Part of the reason for this post is to continue to beg other bloggers to put up the Heldon records. The late and lamented Archigram had the second and fourth ones. Maybe the rest of you could help me out with the others. Heldon never existed in the states, so I can't find them anywhere.

Thanks, rockers.


Friday, October 06, 2006

Hippies suck

Danny Ben-Israel - The Kathmandu Sessions

This record is made up of sessions from 1968 to 1970 that were unreleased at the time. Ben-Israel was one of Israel's (the country, that is) best psychedelic rockers. His released album, Bullshit 3/4, is a monster of weirdness.

This one is not perfect. The first six tracks are a mixture of meander and pretty good. Sounding like rehearsals more than releases. Number seven seals the deal, though. The Hippies of Today Are the Assholes of Tomorrow is a good candidate for my favorite title ever. The track almost lives up to that billing. It's lots of fun, and worth the download by itself.


I've got no idea what's going on

Doctors of Madness - Part 2

This is the second lp of the US issue of both Doctors of Madness lp's. Unless there are some single tracks missing, this plus my other post is their entire output. Since the album jacket, the record labels, and AMG all have slightly different ideas about what is where, I'm honestly not sure how these tracks align with the original British lp issues.

Like the other DoM post a couple weeks ago, this is a more-punky-than-usual late glam album. It reminds me a lot of Cockney Rebel, but less whiny and fey. Dig it.


Wednesday, October 04, 2006

The Human Horn

Shooby Taylor - Unreleased Recordings

Sometimes eccentric private recordings can feel kind of exploitative. For example, listening to a Wesley Willis record feels a bit like making fun of the mentally ill, and accordingly, not very much fun. But Shooby Taylor seems to be in on the joke.

Shooby rented a studio sometime in the 1980's, and scatted his brains out over twenty tracks of karaoke canned Casio music. His scat bore no resemblance to Ella Fitzgerald. He was sort of the Albert Ayler of scat. Which kicks total ass.

((Side note - that MIJ record Anonymous wanted is posted here: http://fat-pam.blogspot.com/2006/09/mij-yodeling-astrologer-us-psych-folk.html. Fat Pam is on the ball, saving me an hour of upload time. Thanks, FP.))

Shooby ain't no piker, he can scat up a melody all night long. His syllables are fricken dope, too. He goes into stuff like "buppiebuppiebuppieshoodaliebeebop" which sounds like it sucks but it does not.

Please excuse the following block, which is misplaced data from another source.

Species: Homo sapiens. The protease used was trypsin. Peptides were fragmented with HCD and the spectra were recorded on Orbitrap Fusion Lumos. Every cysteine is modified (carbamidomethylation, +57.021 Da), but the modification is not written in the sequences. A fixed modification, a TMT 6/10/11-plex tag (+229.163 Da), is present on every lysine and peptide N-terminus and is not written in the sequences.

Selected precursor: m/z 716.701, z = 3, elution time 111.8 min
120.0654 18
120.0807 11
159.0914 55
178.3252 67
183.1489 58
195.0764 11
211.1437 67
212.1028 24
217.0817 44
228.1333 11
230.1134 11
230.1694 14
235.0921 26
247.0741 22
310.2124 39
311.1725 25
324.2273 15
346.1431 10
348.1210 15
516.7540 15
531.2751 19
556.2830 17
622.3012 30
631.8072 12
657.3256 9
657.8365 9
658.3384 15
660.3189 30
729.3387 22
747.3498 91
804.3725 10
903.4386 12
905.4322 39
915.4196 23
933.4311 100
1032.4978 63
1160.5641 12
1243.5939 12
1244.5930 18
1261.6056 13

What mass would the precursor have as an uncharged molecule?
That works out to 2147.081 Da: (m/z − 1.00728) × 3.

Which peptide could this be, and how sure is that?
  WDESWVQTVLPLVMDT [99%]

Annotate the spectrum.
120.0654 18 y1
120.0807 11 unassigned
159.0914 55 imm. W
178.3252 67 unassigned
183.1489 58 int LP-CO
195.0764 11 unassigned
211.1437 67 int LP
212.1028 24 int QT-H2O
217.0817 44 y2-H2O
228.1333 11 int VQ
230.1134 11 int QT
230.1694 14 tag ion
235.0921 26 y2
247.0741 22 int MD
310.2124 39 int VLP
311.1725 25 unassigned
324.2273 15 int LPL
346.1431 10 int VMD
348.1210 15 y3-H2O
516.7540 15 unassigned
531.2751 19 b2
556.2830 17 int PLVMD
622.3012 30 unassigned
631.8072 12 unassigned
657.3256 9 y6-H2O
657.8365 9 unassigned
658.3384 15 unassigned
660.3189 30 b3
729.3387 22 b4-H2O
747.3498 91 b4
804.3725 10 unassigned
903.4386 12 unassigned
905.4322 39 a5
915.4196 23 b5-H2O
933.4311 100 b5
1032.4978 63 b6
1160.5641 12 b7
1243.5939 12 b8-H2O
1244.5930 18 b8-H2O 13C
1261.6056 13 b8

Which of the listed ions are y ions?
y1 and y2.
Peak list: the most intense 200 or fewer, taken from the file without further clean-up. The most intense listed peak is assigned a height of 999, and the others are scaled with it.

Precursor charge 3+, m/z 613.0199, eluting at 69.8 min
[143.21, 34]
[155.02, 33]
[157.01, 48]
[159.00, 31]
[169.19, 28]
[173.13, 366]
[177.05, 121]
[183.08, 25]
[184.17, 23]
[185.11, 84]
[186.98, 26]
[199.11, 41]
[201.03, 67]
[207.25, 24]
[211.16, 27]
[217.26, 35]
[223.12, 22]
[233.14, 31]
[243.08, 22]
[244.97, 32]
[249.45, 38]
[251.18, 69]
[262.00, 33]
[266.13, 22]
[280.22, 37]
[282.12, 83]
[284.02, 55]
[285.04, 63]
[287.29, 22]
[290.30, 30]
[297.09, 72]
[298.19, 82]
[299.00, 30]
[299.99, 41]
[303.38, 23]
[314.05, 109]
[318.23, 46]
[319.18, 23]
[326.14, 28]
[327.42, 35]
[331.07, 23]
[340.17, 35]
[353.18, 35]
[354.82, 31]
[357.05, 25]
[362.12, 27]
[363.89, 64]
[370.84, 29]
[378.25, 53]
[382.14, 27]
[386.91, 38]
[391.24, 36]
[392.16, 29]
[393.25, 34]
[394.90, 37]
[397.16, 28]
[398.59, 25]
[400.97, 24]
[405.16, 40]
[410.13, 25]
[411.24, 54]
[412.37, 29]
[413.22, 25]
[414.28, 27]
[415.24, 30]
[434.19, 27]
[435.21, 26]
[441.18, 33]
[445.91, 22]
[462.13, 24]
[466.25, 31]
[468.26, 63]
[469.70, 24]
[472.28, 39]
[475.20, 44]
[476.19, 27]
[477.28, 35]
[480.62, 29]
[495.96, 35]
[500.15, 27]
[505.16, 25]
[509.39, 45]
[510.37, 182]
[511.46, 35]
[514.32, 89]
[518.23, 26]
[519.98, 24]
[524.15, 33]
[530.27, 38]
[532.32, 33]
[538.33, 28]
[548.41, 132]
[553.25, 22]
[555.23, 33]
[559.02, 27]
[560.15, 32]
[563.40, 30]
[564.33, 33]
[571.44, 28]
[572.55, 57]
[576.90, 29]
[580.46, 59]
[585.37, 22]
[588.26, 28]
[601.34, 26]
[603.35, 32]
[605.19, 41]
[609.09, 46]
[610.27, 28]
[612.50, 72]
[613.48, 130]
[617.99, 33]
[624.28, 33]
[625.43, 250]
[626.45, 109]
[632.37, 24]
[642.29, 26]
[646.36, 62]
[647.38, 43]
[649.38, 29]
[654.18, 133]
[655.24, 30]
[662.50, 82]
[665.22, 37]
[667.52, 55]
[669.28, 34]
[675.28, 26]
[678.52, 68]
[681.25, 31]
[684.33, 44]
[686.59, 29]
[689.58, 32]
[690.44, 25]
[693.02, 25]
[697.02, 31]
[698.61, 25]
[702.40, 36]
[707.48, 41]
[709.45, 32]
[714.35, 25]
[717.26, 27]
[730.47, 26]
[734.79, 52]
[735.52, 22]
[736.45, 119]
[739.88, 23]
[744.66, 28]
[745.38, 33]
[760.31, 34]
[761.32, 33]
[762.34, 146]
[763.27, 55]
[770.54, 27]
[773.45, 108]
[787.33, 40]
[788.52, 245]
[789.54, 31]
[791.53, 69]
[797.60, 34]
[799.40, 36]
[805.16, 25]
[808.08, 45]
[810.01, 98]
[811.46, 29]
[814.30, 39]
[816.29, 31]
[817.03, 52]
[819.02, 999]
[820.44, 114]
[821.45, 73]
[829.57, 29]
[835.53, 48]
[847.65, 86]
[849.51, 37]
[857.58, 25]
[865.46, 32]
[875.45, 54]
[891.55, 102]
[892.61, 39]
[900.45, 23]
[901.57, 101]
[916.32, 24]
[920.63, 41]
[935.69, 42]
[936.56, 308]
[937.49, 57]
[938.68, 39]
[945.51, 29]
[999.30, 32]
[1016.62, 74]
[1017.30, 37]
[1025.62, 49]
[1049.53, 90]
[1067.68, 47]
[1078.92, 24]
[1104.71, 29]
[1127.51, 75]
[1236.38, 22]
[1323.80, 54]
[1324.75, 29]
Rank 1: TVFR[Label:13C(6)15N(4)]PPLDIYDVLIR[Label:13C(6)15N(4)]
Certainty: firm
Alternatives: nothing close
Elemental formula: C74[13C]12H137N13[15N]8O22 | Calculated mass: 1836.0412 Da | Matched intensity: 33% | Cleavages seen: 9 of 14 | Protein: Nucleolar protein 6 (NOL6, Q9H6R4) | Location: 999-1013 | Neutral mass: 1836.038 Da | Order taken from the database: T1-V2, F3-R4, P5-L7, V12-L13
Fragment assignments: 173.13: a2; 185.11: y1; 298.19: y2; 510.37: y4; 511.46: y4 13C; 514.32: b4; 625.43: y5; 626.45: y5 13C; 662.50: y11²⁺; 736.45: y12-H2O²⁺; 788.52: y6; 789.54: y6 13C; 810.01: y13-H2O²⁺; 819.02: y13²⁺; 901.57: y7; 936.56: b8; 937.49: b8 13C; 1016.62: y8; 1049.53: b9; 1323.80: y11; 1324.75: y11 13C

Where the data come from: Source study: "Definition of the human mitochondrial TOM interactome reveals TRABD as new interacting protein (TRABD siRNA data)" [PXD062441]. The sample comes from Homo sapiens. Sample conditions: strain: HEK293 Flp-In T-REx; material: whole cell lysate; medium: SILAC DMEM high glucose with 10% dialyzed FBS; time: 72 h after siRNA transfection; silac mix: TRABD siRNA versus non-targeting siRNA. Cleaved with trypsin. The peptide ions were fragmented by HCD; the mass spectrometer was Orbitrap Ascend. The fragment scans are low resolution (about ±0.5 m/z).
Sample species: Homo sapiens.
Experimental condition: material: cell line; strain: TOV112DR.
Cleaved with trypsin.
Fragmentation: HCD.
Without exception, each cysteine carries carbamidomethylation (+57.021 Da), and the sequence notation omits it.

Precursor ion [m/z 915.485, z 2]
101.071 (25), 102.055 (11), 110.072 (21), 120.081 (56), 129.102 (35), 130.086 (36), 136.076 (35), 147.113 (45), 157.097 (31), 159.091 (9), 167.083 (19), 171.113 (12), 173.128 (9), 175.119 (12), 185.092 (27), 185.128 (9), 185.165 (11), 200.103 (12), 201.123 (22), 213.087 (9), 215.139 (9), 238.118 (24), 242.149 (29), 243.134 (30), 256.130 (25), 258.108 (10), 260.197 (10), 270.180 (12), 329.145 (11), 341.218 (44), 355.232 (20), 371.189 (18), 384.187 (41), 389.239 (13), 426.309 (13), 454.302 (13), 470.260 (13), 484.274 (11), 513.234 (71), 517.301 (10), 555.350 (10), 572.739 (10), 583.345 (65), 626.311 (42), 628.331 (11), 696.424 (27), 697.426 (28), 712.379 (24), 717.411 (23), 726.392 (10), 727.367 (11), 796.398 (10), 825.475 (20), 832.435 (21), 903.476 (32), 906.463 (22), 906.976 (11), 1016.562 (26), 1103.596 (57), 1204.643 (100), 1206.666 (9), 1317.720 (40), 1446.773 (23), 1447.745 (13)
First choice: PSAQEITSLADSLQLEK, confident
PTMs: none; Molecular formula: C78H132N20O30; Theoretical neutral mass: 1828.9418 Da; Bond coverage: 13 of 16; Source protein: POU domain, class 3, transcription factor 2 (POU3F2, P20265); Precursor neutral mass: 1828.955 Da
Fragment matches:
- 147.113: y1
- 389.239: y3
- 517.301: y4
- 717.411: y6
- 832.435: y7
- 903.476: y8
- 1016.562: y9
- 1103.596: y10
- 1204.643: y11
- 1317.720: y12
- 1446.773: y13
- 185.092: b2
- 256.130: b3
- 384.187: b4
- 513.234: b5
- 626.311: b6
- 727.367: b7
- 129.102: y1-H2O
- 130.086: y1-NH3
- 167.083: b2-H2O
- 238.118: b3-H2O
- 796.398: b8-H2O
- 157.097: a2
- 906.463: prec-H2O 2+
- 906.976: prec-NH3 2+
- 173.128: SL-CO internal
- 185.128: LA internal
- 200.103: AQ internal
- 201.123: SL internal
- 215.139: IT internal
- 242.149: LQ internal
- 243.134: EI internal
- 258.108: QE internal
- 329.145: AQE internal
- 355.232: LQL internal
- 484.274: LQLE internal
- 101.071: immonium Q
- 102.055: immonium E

Honestly, I usually hate scat jazz singing. I love this, though. It can bring a smile and a chuckle to the most pissed off day. If you haven't heard this, grab it, you'll be glad you did.


Sunday, October 01, 2006


Let's get pataphysical

From the One That Cut You - Fred Lane

Here's (sort of) another one of those Nurse With Wound list rarities the kids go nuts over. Fred Lane is T.R. Reid, who is a sculptor turned crooner. His band, Ron Pate's Debonairs, appears on the CD and the aforementioned list.

Before I had any idea about any of those NWW wonders, except maybe Beefheart and Zappa, I stumbled across this one in the local record store. It walks a thin line between pleasingly weird and silly, and too goddam weird and silly to be entertaining. Nearly twenty years after I first got it, I still like it, so it walks that line well.

This is the second of two Shimmy Discs for Fred. The first, which I'm guessing was a later recording, is better recorded and more song oriented. This one seems kind of home recorded, and way off the deep-end into free jazz big band skronk.

If one of you could point me at the Ron Pate album, I'd be forever grateful. That'd go double for a share of the unreleased third Fred Lane album.



The sincerest form of flattery

People - Ceremony

This album is a Japanese orchestrated attempt at putting a Buddhist ceremony to music, I guess. Not speaking Japanese or being a Buddhist, I've got to take someone else's word for it.

What I can vouch for is that this album sounds *exactly* like the stuff David Axelrod was doing under his name and with the Electric Prunes. A couple places are direct melody rips. If you like that stuff, you'll like this. Period.